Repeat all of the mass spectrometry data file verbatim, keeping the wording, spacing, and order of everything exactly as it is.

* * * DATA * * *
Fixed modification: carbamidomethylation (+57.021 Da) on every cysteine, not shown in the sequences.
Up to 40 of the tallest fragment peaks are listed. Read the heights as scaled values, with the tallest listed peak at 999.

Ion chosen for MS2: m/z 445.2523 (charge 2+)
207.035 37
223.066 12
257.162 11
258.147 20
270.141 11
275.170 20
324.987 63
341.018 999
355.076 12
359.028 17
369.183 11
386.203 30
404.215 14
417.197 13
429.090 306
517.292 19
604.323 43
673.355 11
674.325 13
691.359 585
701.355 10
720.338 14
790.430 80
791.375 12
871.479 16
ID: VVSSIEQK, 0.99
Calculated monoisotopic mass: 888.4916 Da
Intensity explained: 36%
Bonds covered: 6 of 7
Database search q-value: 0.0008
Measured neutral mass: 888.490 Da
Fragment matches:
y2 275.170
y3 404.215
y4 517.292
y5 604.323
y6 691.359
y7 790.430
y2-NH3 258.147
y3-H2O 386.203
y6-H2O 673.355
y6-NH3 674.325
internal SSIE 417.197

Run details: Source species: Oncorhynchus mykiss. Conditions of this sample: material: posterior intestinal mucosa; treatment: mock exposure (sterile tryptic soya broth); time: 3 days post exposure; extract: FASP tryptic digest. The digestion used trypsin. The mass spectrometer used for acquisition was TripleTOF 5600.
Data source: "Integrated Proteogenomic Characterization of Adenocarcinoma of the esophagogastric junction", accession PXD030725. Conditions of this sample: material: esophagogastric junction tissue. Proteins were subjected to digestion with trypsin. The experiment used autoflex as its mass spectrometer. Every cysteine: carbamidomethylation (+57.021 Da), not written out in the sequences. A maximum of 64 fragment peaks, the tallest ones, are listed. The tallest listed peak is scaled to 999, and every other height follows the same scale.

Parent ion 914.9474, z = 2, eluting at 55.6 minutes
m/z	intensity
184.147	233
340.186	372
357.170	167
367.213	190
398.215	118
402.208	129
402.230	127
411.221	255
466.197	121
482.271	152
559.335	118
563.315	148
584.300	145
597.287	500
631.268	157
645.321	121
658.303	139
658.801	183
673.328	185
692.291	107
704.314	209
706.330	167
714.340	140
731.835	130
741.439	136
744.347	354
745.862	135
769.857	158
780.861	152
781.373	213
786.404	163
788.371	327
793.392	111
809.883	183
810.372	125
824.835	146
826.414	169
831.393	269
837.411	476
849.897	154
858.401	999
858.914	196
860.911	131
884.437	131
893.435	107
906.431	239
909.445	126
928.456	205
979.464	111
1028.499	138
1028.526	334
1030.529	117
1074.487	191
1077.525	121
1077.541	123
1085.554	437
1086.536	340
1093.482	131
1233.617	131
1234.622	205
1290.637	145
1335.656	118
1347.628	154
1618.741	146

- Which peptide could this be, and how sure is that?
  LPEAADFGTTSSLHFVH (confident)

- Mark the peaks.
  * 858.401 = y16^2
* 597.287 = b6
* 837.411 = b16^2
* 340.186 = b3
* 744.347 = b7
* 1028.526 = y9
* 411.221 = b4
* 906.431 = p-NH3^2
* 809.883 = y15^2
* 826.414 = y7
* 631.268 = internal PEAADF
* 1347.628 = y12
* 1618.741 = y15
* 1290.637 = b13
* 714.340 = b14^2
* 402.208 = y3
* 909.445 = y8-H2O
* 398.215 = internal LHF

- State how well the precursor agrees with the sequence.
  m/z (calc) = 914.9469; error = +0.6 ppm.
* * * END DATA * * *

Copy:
Fixed modification: carbamidomethylation (+57.021 Da) on every cysteine, not shown in the sequences.
Up to 40 of the tallest fragment peaks are listed. Read the heights as scaled values, with the tallest listed peak at 999.

Ion chosen for MS2: m/z 445.2523 (charge 2+)
207.035 37
223.066 12
257.162 11
258.147 20
270.141 11
275.170 20
324.987 63
341.018 999
355.076 12
359.028 17
369.183 11
386.203 30
404.215 14
417.197 13
429.090 306
517.292 19
604.323 43
673.355 11
674.325 13
691.359 585
701.355 10
720.338 14
790.430 80
791.375 12
871.479 16
ID: VVSSIEQK, 0.99
Calculated monoisotopic mass: 888.4916 Da
Intensity explained: 36%
Bonds covered: 6 of 7
Database search q-value: 0.0008
Measured neutral mass: 888.490 Da
Fragment matches:
y2 275.170
y3 404.215
y4 517.292
y5 604.323
y6 691.359
y7 790.430
y2-NH3 258.147
y3-H2O 386.203
y6-H2O 673.355
y6-NH3 674.325
internal SSIE 417.197

Run details: Source species: Oncorhynchus mykiss. Conditions of this sample: material: posterior intestinal mucosa; treatment: mock exposure (sterile tryptic soya broth); time: 3 days post exposure; extract: FASP tryptic digest. The digestion used trypsin. The mass spectrometer used for acquisition was TripleTOF 5600.
Data source: "Integrated Proteogenomic Characterization of Adenocarcinoma of the esophagogastric junction", accession PXD030725. Conditions of this sample: material: esophagogastric junction tissue. Proteins were subjected to digestion with trypsin. The experiment used autoflex as its mass spectrometer. Every cysteine: carbamidomethylation (+57.021 Da), not written out in the sequences. A maximum of 64 fragment peaks, the tallest ones, are listed. The tallest listed peak is scaled to 999, and every other height follows the same scale.

Parent ion 914.9474, z = 2, eluting at 55.6 minutes
m/z	intensity
184.147	233
340.186	372
357.170	167
367.213	190
398.215	118
402.208	129
402.230	127
411.221	255
466.197	121
482.271	152
559.335	118
563.315	148
584.300	145
597.287	500
631.268	157
645.321	121
658.303	139
658.801	183
673.328	185
692.291	107
704.314	209
706.330	167
714.340	140
731.835	130
741.439	136
744.347	354
745.862	135
769.857	158
780.861	152
781.373	213
786.404	163
788.371	327
793.392	111
809.883	183
810.372	125
824.835	146
826.414	169
831.393	269
837.411	476
849.897	154
858.401	999
858.914	196
860.911	131
884.437	131
893.435	107
906.431	239
909.445	126
928.456	205
979.464	111
1028.499	138
1028.526	334
1030.529	117
1074.487	191
1077.525	121
1077.541	123
1085.554	437
1086.536	340
1093.482	131
1233.617	131
1234.622	205
1290.637	145
1335.656	118
1347.628	154
1618.741	146

- Which peptide could this be, and how sure is that?
  LPEAADFGTTSSLHFVH (confident)

- Mark the peaks.
  * 858.401 = y16^2
* 597.287 = b6
* 837.411 = b16^2
* 340.186 = b3
* 744.347 = b7
* 1028.526 = y9
* 411.221 = b4
* 906.431 = p-NH3^2
* 809.883 = y15^2
* 826.414 = y7
* 631.268 = internal PEAADF
* 1347.628 = y12
* 1618.741 = y15
* 1290.637 = b13
* 714.340 = b14^2
* 402.208 = y3
* 909.445 = y8-H2O
* 398.215 = internal LHF

- State how well the precursor agrees with the sequence.
  m/z (calc) = 914.9469; error = +0.6 ppm.